Fig 2B shows the MRR as a function of α. Interestingly, this suggests that there is an intermediate level of population-wide average risk-taking that is optimal for decreasing collective action relative to a starting baseline. So, starting with a “society of saints” is not required for eventually creating a population-wide reduction in violence over time. Rather, the largest drop between initial and final risk-taking propensity is seen when the original society as a whole is in an intermediate α regime. That is, if society starts out with little risk-taking, it will continue to exhibit predominantly non-risky behavior; on the other hand, decreasing α to an intermediate regime can prompt an initially heavily risk-taking society to converge more often to the non-risky state. These results are robust across networks with varying numbers of nodes, and across unequal cost structures, with rewards larger than costs. This can apply in other contexts that have similar initiation processes (even if the dynamics of recruitment or who the leaders are in a particular scenario are different), including those with positive benefits such as constructive inter-group cooperation; in that case, it may be useful to enhance rather than hamper coordination, as groups that cannot cooperate well are at a disadvantage for survival.

This measure is relevant because, in practice, it is costly and time-consuming to change population-level attitudes. Thus, creating a new “acceptable tolerance” in the intermediate regime and then allowing natural processes to unfold will make violence less prevalent and thus may be a more efficient and effective strategy than attempting to initially create a “society of saints.”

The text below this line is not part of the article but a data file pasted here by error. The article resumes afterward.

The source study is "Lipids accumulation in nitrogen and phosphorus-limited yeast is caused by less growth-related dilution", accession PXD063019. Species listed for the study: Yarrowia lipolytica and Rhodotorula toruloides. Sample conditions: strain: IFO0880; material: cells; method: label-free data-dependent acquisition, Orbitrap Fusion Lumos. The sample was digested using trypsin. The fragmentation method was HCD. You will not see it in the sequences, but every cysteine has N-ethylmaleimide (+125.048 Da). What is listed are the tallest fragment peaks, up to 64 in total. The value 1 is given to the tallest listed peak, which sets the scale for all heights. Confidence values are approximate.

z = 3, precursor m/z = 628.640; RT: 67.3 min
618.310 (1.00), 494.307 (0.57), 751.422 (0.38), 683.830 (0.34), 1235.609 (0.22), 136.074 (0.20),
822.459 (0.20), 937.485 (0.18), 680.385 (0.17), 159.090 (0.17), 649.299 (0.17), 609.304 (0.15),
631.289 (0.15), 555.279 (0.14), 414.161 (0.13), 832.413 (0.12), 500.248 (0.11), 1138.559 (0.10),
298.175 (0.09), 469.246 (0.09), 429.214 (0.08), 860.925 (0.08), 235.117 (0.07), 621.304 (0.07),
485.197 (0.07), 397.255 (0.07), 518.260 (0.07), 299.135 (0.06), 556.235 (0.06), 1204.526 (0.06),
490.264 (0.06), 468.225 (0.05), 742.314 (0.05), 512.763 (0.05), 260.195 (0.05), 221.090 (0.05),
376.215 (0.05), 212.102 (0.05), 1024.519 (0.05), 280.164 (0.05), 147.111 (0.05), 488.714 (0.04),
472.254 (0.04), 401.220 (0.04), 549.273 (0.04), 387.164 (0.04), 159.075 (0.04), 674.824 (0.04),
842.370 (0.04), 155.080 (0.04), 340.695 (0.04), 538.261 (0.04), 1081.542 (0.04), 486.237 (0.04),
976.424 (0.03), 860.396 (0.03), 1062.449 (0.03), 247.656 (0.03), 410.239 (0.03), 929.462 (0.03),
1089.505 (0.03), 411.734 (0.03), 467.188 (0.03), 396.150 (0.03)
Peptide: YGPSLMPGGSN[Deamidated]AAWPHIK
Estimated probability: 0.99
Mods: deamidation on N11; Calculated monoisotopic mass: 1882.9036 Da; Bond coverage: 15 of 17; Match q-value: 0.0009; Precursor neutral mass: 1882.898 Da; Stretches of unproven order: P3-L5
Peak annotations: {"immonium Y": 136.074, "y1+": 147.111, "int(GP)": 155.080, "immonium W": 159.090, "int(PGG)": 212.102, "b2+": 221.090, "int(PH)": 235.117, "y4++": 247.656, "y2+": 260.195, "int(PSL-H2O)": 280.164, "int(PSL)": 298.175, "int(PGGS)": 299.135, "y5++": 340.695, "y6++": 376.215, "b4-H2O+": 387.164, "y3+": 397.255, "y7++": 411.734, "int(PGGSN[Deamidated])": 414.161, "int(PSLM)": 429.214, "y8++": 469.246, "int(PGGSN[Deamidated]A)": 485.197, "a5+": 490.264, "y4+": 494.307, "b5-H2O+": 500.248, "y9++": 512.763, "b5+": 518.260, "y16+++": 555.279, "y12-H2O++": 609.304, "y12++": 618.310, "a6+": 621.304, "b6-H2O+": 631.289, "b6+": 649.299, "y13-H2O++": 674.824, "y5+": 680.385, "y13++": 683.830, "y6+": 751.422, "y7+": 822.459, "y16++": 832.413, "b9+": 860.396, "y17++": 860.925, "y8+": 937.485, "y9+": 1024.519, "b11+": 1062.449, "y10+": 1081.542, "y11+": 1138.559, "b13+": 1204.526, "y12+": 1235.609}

This leads to the related question of whether violence on networks can be controlled via individual-level interventions. So, we turn to an exploration of several simple network-based strategies for control. We introduce the notion of “saints” (those who will not join a raid if asked) and “devils” (those who will always participate if asked). We explore two strategies: (a) putting saints into the network randomly and (b) placing them so as to be the most connected nodes. Fig 3 shows the resulting MRR as we vary the population proportion of saints (Fig 3A) or devils (Fig 3B).

thumbnail
Fig 3. Model dynamics with two types of network-based control strategies.

Control strategies for violence. Mean risk-taking ratio given an intervention of (A) never-violent “saints” or (B) always-violent “devils” in the population. Circles correspond to assigning saints or devils to the network randomly; triangles are when they are assigned to top-degree nodes. Assigning to top-degree nodes is consistently a better strategy in this model.

http://dx.doi.org/10.1371/journal.pone.0148314.g003

Fitting regression lines provides a satisfactory fit (R2 = 0.94 for random saints on the real network, R2 = 0.90 for top-degree). These results are largely consistent among networks with varying numbers of nodes, though assigning top-degree saints introduces some potential non-linearities likely due to the initially increasing effect of consistently capturing more high-degree nodes which are evident at the larger network sizes. Thus, the linear fit likely provides an underestimate of the importance of saints when using this intervention strategy. Importantly, we find that introducing a small percent of saints as well-connected nodes in the population is sufficient to drastically change the dynamics. Just 2.5% of the top nodes in a large population being saints can be enough to decrease the MRR below 0.5. However, the strategy is important: randomly introducing saints shows a discernibly smaller effect. This can be explained by noting that a popular, well-connected saint will be asked more often than others to participate. When asked to participate by a leader, his refusal effectively stems access to the rest of his friends, thus increasing the possibility of arresting the growth of violence. Since he always refuses (and thus does not ask his friends), the leaders lose the capability of reaching a large enough audience and thus of having the raid be successful. Similar results in the opposite direction arise when introducing devils: raids are more likely to happen and violence will spread. The magnitude of the results depends not only on saints and devils, but also on restricted information flow (r being low) to not allow “bypassing” controlled seeds. Relaxing this assumption and focusing on finer-grained information flow aspects, such as through epidemiological or physical models, would be a useful extension.